While Charles learned his role as part of a very large staff at E.W. Mills & Co., he continued to maintain his commitment to part-time training with the Wellington Guards however as 1914 approached, it soon became apparent his military skills and service would very likely be required overseas.
5th (Wellington Rifles) Regiment
One of the consequences of the Boer War was an identified need for a structure that linked the formerly self-supporting regional militias into a single cohesive entity. These would provide a pool of partially trained volunteers who could quickly have their skill levels increased for full time service in the event of a regional or international military contribution should the need arise. To that end the militia volunteer system was replaced by the Territorial Force (TF) in 1911. When the Territorial Force came into being, the Territorial units were numbered and associated with the province they were headquartered in. The Wellington Guards Rifles were henceforth named the 5th Regiment (Wellington Rifles). On 9 Feb 1912, Acting Lieutenant Gasquoine was promoted to Temporary Lieutenant (and made a Platoon Commander) within the Wellington Regiment.
War declared – 4 August 1914
From the moment war was declared on Germany by Great Britain, and it became known that New Zealand would send a military force to assist, the Defence offices throughout the country were besieged with volunteers wanting to enlist in the Expeditionary Force (NZEF). A formal announcement was quickly made as to when and how the recruiting would take place.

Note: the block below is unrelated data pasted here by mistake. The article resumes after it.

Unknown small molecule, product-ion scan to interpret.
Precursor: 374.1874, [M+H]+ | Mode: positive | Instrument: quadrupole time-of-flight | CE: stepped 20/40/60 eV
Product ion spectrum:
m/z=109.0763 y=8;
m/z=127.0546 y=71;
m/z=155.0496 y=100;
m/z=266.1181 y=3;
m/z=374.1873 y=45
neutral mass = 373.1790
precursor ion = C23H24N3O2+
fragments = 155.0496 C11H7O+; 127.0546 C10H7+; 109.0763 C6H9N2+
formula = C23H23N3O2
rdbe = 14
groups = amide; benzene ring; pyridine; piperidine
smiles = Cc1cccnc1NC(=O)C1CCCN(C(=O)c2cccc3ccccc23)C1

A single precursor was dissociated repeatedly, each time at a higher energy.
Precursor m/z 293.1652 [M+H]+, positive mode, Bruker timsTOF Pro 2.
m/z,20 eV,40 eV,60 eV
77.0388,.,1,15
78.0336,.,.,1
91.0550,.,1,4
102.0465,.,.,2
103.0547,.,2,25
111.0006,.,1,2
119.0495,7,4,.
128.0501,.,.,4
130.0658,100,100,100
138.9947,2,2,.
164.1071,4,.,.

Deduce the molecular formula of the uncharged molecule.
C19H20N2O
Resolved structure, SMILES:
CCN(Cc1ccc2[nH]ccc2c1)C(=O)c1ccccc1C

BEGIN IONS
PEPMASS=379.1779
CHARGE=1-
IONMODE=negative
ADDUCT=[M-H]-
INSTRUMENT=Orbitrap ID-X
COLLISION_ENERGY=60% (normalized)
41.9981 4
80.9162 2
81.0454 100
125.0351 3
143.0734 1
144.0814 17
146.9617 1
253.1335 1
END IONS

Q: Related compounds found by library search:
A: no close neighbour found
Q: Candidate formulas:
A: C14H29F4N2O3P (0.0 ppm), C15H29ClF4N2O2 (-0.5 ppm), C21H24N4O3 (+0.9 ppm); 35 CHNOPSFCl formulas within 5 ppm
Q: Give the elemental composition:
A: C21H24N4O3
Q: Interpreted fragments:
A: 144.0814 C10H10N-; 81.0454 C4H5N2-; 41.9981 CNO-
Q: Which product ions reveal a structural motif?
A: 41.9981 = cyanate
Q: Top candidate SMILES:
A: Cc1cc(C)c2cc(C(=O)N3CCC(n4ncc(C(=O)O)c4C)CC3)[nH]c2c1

The New Zealand Government had offered up two brigades of soldiers – one of infantry and one of mounted riflemen, a total of approximately 8,500 men. The NZEF was to be drawn from serving Territorial soldiers and civilian volunteers to be drawn from the four Military Districts of the country. Whilst service overseas was voluntary, men who were already on the strength of a Territorial unit were given preference to serve in the NZEF and any shortfall was made up with volunteers. As it turned out recruiting was so well subscribed initially that very few volunteers were required. The Infantry component of the Expeditionary Force had been drawn from the four Military Districts – Auckland, Wellington, Canterbury, and Otago – each being required to furnish a battalion of Infantrymen. Each battalion was made up of four companies manned to their Wartime Establishment, meaning the companies would be doubled in number from their peacetime strength, to 227 men in each. Each company was named after the Territorial battalion from which it originated and had its own distinctive badge: 7th Wellington West Coast Company (commonly referred to as the “West Coast” Company), 9th Hawkes Bay Company (“Hawkes Bay” Company), 11th Taranaki Company (“Taranaki” Company), and the 17th Ruahine Company (“Ruahine” Company).
The 5th (Wellington Rifles) Regiment was the only unit that did not have a battalion represented by name in the New Zealand Division. A battalion raised from the Wellington Military District drew its volunteers from the “Wellington Regiment”, so named because the four Territorial battalions when drawn together collectively represented the “Wellington Infantry Brigade” headed parent battalion.
Samoa Advance Party (SAP)
Two days after Britain declared war, the British Secretary of State cabled the New Zealand government with a request to seize German Samoa as a ‘great and urgent Imperial service’. The German Pacific Squadron was an active threat in the region and so key to the operation was the seizure of the strategically important state-of-the art radio station near Apia, which provided communications with the Pacific fleet and with Berlin.